PORTSMOUTH — Saturday morning saw a packed house at the Portsmouth Little Theater, as Portsmouth City Council held a special meeting to discuss proposed zoning ordinances within the city that deals with addiction recovery treatment facilities, their locations and quality of operations.
Many speaking at the session were adults that had been through recovery and benefitted from the treatment facilities and gone on to lead productive, socially responsible lives. Others that spoke were long-time residents of Portsmouth that are fed up with what they perceive as an increased crime rate and devalued property because of the number of treatment providers in the city.
In a document provided by Portsmouth Mayor Sean Dunne, the First Ward Councilman noted that the special meeting was in conjunction with updated zoning guidelines from the firm hired by Council to update Portsmouth’s zoning structure. Dunne also made clear the difference between the topic of the day and from “establishing mandatory standards of care.”
Tyler Clifford, a local probation officer and a life-long resident of the city, was one of the first to speak.
“I came back to this area after getting a Bachelor’s Degree because I love Portsmouth. I became a probation officer for the City of Portsmouth and I have dealt with numerous drug addicts and probationers on a daily basis. To give you an example of what we deal with, we had someone that was on house arrest for 42 days. He had been in a treatment facility, he was clean, fine and everything was good-42 days, I took him off and the very next weekend, he gets arrested for theft. I said, “What are you doing, man? Forty-two days’ good and he said he relapsed and he needed money for drugs. He was stealing and thieving and these are the people that are coming to our community from out of town, these probationers and this has to stop. These rehab facilities want to come into our residential neighborhood, where working class people are-we pay our taxes, we work, we don’t commit crime and they want to plop these residential rehab facilities into our neighborhoods near our homes and our kids and we don’t want that. We support the treatment stuff, get clean, yes, we want that but we do not want them in our neighborhoods.”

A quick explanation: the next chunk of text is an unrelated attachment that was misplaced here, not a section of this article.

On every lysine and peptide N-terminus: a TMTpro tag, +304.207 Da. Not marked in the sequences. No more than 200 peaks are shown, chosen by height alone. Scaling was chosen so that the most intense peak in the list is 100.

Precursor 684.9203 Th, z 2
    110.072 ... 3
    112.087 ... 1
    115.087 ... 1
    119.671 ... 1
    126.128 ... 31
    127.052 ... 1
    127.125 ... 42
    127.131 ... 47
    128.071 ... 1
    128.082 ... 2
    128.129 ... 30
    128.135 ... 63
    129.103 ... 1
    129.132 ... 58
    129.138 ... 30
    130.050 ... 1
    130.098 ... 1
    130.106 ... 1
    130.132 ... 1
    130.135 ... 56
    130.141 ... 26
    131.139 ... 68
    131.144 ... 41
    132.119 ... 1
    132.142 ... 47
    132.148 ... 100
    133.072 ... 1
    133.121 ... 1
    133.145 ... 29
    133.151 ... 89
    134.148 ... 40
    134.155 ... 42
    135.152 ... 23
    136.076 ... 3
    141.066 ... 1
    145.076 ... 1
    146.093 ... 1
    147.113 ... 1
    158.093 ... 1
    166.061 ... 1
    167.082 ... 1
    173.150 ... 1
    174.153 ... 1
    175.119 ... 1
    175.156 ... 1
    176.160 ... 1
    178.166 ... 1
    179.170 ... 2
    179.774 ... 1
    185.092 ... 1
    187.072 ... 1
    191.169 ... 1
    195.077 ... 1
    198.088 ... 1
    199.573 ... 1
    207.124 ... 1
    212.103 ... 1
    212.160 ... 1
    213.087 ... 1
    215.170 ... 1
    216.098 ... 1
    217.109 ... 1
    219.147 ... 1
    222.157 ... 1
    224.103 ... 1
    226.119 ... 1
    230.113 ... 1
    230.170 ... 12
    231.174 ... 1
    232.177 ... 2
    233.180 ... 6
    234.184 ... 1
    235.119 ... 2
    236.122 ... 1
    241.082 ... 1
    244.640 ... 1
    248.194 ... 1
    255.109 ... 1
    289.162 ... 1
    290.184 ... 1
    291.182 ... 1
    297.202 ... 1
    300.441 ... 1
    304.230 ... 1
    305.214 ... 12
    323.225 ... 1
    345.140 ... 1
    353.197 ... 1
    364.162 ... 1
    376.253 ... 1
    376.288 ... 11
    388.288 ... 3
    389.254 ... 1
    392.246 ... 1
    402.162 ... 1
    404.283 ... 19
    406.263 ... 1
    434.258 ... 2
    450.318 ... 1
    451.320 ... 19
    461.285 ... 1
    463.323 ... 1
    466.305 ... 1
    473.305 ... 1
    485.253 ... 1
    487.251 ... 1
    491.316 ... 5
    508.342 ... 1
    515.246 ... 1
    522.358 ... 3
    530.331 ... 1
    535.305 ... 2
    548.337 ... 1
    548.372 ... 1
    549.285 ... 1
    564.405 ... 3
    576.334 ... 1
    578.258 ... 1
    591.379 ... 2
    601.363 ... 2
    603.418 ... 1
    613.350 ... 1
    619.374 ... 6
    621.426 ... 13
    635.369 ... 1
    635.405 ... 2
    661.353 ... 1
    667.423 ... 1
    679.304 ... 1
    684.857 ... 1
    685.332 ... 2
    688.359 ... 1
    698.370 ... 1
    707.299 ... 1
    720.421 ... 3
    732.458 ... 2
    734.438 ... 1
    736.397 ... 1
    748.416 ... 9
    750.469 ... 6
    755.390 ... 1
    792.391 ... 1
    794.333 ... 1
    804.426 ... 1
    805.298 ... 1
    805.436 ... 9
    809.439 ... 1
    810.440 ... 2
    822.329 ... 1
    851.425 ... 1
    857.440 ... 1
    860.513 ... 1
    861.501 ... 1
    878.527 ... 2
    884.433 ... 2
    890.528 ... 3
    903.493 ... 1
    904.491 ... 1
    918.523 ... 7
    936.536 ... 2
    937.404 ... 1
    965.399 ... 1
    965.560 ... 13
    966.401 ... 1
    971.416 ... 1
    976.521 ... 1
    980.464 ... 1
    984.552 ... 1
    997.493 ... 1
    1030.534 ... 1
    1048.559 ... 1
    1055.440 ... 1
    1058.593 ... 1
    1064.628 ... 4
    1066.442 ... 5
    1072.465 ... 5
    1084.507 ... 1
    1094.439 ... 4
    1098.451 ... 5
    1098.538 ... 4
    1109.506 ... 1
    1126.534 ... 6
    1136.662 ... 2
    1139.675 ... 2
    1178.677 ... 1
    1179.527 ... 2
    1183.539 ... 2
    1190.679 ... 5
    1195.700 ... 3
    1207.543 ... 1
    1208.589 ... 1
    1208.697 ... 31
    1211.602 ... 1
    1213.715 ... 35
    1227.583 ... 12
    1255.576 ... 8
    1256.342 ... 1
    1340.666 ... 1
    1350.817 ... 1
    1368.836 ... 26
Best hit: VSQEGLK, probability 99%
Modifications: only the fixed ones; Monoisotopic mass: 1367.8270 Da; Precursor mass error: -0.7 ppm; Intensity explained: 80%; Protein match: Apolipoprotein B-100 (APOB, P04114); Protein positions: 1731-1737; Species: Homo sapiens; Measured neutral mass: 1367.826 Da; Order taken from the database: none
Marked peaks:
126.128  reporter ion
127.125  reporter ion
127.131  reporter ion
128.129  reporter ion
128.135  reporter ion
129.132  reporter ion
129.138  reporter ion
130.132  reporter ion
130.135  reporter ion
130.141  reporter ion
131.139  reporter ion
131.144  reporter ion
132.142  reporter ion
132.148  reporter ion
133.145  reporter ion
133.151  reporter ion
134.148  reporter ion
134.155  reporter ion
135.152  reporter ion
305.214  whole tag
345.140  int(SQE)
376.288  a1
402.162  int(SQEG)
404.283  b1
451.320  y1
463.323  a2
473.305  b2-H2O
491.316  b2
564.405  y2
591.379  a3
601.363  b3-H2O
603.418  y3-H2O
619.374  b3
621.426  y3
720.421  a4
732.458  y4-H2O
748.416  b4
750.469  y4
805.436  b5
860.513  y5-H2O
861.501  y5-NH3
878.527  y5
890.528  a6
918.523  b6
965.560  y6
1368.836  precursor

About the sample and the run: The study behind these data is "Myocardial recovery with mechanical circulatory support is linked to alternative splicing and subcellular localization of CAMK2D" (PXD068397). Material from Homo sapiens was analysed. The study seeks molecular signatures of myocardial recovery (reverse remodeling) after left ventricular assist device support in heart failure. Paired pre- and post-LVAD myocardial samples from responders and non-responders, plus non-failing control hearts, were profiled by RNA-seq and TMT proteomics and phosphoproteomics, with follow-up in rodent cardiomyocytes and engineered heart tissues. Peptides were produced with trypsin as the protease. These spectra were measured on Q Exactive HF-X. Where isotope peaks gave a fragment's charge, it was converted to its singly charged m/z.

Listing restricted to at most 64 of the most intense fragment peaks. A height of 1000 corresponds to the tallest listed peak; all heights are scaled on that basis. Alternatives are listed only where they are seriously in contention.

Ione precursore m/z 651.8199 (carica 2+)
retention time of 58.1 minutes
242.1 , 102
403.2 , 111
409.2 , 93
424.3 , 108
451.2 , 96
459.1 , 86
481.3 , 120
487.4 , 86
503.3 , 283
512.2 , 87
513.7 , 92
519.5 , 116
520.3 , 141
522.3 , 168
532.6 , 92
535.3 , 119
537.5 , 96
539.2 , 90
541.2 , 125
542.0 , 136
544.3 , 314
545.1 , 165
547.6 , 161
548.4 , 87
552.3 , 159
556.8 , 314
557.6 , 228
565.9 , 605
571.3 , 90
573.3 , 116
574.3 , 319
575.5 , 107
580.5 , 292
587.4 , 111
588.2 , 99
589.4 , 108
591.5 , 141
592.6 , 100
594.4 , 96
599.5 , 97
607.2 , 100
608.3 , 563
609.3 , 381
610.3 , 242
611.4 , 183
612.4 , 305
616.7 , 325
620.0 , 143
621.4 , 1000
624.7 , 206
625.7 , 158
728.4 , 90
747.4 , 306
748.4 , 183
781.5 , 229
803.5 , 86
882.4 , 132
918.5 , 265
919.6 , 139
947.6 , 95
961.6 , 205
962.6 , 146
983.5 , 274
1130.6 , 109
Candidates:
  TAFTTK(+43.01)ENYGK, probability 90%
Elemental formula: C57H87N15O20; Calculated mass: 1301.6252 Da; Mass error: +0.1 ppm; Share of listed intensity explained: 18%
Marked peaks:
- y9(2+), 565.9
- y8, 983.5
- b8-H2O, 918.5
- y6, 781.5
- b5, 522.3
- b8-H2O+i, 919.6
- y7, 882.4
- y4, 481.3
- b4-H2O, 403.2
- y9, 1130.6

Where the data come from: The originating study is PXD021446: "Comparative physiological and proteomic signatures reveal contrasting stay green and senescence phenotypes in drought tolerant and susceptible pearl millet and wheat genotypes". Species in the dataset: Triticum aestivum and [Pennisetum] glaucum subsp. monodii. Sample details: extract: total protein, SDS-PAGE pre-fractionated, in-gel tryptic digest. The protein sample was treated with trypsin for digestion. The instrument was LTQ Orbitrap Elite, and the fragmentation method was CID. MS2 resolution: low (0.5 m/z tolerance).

While the early part of the session featured citizen speakers that echoed many of Clifford’s sentiments, the second half of the meeting was dominated by addicts in recovery, most with their stories of perseverance and eventual success.
Aaron Lanier, a county resident was one such instance.
“I am four years clean from meth and oxycodone. I have two prison numbers and the last time I got out I took a job at a call center making $9.00 an hour, then I went to work at a local treatment facility making double what I was making at the call center, I struggled when I first got out of prison and now, I own my own home-I grew up in Rosemount and these problems we’re hearing about today began long before these treatment centers came.”